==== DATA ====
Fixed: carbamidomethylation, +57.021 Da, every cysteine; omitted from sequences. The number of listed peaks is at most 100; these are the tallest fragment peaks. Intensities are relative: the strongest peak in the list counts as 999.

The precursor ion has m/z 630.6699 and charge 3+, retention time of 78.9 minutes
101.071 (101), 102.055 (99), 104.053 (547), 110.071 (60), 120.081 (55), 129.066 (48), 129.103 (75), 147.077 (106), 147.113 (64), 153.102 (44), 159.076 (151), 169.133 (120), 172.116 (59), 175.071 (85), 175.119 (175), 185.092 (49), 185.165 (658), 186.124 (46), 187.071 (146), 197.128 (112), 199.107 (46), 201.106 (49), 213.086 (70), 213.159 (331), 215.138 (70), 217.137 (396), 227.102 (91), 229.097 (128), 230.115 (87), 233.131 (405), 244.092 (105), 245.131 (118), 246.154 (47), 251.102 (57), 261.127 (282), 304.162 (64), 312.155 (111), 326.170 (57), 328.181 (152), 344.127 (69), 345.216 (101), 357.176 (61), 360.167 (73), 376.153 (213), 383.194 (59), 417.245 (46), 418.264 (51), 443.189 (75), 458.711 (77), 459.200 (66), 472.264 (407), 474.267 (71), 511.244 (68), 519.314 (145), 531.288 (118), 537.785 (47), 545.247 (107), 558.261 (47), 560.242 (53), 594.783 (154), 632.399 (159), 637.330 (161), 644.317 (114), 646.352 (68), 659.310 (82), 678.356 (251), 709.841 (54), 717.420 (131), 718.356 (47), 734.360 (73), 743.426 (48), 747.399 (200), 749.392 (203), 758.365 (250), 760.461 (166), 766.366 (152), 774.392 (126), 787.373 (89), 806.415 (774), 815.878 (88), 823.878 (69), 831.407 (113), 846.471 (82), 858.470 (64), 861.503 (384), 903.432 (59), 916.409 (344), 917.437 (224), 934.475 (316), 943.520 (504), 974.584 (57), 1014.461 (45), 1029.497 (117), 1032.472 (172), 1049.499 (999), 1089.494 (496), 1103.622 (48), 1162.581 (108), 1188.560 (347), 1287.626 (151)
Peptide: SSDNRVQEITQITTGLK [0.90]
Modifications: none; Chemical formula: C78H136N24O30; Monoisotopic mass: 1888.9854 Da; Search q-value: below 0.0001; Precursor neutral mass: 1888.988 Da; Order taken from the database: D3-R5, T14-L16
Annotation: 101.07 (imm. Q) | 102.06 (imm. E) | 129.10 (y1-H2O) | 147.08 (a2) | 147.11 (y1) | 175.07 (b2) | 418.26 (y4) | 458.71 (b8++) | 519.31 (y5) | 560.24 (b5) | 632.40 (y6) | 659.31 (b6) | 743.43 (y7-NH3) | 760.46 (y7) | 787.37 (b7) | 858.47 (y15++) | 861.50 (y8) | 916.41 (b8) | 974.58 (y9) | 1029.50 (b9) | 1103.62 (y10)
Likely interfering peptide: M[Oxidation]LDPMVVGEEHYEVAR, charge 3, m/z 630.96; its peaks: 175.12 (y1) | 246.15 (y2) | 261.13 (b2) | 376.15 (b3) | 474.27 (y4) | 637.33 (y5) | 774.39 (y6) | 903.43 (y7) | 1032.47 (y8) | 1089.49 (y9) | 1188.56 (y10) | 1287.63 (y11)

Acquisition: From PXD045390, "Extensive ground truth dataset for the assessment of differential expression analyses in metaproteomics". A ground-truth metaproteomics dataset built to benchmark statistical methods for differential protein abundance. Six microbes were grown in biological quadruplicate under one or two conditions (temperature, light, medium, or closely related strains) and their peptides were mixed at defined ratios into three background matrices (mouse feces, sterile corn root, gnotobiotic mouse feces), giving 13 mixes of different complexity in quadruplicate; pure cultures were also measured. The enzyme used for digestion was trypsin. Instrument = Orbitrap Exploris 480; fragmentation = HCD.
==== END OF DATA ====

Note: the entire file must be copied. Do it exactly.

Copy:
Fixed: carbamidomethylation, +57.021 Da, every cysteine; omitted from sequences. The number of listed peaks is at most 100; these are the tallest fragment peaks. Intensities are relative: the strongest peak in the list counts as 999.

The precursor ion has m/z 630.6699 and charge 3+, retention time of 78.9 minutes
101.071 (101), 102.055 (99), 104.053 (547), 110.071 (60), 120.081 (55), 129.066 (48), 129.103 (75), 147.077 (106), 147.113 (64), 153.102 (44), 159.076 (151), 169.133 (120), 172.116 (59), 175.071 (85), 175.119 (175), 185.092 (49), 185.165 (658), 186.124 (46), 187.071 (146), 197.128 (112), 199.107 (46), 201.106 (49), 213.086 (70), 213.159 (331), 215.138 (70), 217.137 (396), 227.102 (91), 229.097 (128), 230.115 (87), 233.131 (405), 244.092 (105), 245.131 (118), 246.154 (47), 251.102 (57), 261.127 (282), 304.162 (64), 312.155 (111), 326.170 (57), 328.181 (152), 344.127 (69), 345.216 (101), 357.176 (61), 360.167 (73), 376.153 (213), 383.194 (59), 417.245 (46), 418.264 (51), 443.189 (75), 458.711 (77), 459.200 (66), 472.264 (407), 474.267 (71), 511.244 (68), 519.314 (145), 531.288 (118), 537.785 (47), 545.247 (107), 558.261 (47), 560.242 (53), 594.783 (154), 632.399 (159), 637.330 (161), 644.317 (114), 646.352 (68), 659.310 (82), 678.356 (251), 709.841 (54), 717.420 (131), 718.356 (47), 734.360 (73), 743.426 (48), 747.399 (200), 749.392 (203), 758.365 (250), 760.461 (166), 766.366 (152), 774.392 (126), 787.373 (89), 806.415 (774), 815.878 (88), 823.878 (69), 831.407 (113), 846.471 (82), 858.470 (64), 861.503 (384), 903.432 (59), 916.409 (344), 917.437 (224), 934.475 (316), 943.520 (504), 974.584 (57), 1014.461 (45), 1029.497 (117), 1032.472 (172), 1049.499 (999), 1089.494 (496), 1103.622 (48), 1162.581 (108), 1188.560 (347), 1287.626 (151)
Peptide: SSDNRVQEITQITTGLK [0.90]
Modifications: none; Chemical formula: C78H136N24O30; Monoisotopic mass: 1888.9854 Da; Search q-value: below 0.0001; Precursor neutral mass: 1888.988 Da; Order taken from the database: D3-R5, T14-L16
Annotation: 101.07 (imm. Q) | 102.06 (imm. E) | 129.10 (y1-H2O) | 147.08 (a2) | 147.11 (y1) | 175.07 (b2) | 418.26 (y4) | 458.71 (b8++) | 519.31 (y5) | 560.24 (b5) | 632.40 (y6) | 659.31 (b6) | 743.43 (y7-NH3) | 760.46 (y7) | 787.37 (b7) | 858.47 (y15++) | 861.50 (y8) | 916.41 (b8) | 974.58 (y9) | 1029.50 (b9) | 1103.62 (y10)
Likely interfering peptide: M[Oxidation]LDPMVVGEEHYEVAR, charge 3, m/z 630.96; its peaks: 175.12 (y1) | 246.15 (y2) | 261.13 (b2) | 376.15 (b3) | 474.27 (y4) | 637.33 (y5) | 774.39 (y6) | 903.43 (y7) | 1032.47 (y8) | 1089.49 (y9) | 1188.56 (y10) | 1287.63 (y11)

Acquisition: From PXD045390, "Extensive ground truth dataset for the assessment of differential expression analyses in metaproteomics". A ground-truth metaproteomics dataset built to benchmark statistical methods for differential protein abundance. Six microbes were grown in biological quadruplicate under one or two conditions (temperature, light, medium, or closely related strains) and their peptides were mixed at defined ratios into three background matrices (mouse feces, sterile corn root, gnotobiotic mouse feces), giving 13 mixes of different complexity in quadruplicate; pure cultures were also measured. The enzyme used for digestion was trypsin. Instrument = Orbitrap Exploris 480; fragmentation = HCD.